Promote Safety Around the Home
In the classic film "The Wizard of Oz," Dorothy famously uttered the phrase, "there's no place like home." Now, several decades later, that sentiment remains very dear to people's hearts.
While homes are sanctuaries for many people, a home can be dangerous. The U.S. Home Safety Council states that every year, nearly 20,000 people die and 21 million medical visits are needed due to home accidents in the United States. The Huron County Health Unit says that the majority of injuries that occur in homes in Canada are attributed to falls. The same can be said for those living in the United States.
The elderly and children are the age groups most susceptible to home accidents. Research by the Harvard Medical School has found that accidents and the chance for fatalities increases dramatically over the age of 65. However, accidents can occur in any age group, and making safety changes around the house is a proactive step to avoid accidents. Here are some of the common injuries that occur around the home.
* Slamming fingers in doors and windows: For small children, severe injuries -- even amputations -- can result from slammed fingers in doors and windows.
* Falls: Falls, especially down the stairs, cause more trips to the emergency room than any other accident in the U.S.
* Cooking injuries: Burns and scalding from cooking top the list of injuries at home. Cuts from a knife while preparing food are also leading dangers.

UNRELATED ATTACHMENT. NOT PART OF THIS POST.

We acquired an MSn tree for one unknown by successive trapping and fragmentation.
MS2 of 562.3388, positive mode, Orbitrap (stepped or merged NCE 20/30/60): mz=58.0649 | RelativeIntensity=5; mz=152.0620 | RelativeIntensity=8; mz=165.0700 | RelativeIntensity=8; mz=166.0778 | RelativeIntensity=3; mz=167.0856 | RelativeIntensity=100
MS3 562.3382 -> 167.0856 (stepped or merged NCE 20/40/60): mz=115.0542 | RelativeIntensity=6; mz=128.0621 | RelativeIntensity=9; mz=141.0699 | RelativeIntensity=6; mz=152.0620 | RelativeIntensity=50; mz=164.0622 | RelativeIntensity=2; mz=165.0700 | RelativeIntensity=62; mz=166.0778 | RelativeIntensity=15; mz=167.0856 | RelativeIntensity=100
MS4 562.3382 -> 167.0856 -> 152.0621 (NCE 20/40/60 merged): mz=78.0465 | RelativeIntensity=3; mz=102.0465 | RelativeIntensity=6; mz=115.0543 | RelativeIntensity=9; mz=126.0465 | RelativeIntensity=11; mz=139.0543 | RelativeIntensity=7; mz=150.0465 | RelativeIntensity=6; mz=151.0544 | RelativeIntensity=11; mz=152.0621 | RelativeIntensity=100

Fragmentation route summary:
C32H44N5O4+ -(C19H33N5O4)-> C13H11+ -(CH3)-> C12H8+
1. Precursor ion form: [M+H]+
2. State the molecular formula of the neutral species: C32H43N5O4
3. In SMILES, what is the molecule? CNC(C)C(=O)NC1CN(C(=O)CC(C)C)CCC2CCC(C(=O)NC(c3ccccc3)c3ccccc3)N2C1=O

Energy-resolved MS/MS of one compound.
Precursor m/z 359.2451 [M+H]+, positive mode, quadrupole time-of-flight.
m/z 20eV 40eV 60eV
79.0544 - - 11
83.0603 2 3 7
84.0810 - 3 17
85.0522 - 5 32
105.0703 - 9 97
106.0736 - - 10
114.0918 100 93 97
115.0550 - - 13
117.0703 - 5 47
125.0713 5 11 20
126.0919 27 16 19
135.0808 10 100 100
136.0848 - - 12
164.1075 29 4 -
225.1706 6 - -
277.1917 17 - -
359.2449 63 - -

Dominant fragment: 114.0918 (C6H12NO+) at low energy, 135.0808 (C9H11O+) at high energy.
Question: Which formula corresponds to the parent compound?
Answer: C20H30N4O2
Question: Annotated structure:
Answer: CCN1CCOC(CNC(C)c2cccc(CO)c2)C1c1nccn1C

* Electrocution: All it takes is a faulty outlet or a frayed cord to provide a shock, one that can prove fatal.
In some towns, cities and provinces, laws mandate a home be equipped with certain safety items. Others are smart choices to have on hand. Although not all injuries around the home can be foreseen, the majority of them are preventable. With a combination of certain safety items on hand and precautionary actions, home-related injuries can be reduced.
* Fire extinguisher: This can be kept on hand for minor fires.
* Smoke alarm: These alert to the presence of smoke, which could be indicative of a home fire.
* Carbon monoxide alarm: These alarms are a necessity to detect carbon monoxide, a colorless, odorless gas that can cause death if inhaled in high amounts. Carbon monoxide alarms are frequently installed by furnaces and bedrooms.
* Adequate lighting: Since falls are so common, having lights on landings and entryways can alleviate falls due to the inability to see.
* Radon detectors: Another gas that is difficult to detect by smell or sight is radon, which may be leaching from surrounding soil into a home, particularly problematic on the lower level of a home.
* Wire organizers: Bundles of wires behind televisions and other electronics can be tripping hazards and cause shocks or electrocution if touched in an improper way. Storage devices can keep them safely tucked out of sight.
* First aid kit: A medical kit will have all of the supplies necessary to treat minor injuries.
* Grab bars: People who have mobility issues can install grab bars in hallways and bathrooms for extra support.
* Door and window guards: A number of safety devices exist for windows and doors, including foam protectors that prevent slammed fingers or hands.
* Fire escapes: Those who live in multi-level homes can invest in retractable ladders that attach to windows and provide an emergency point of exit.
Accidents around the home are prevalent but often preventable.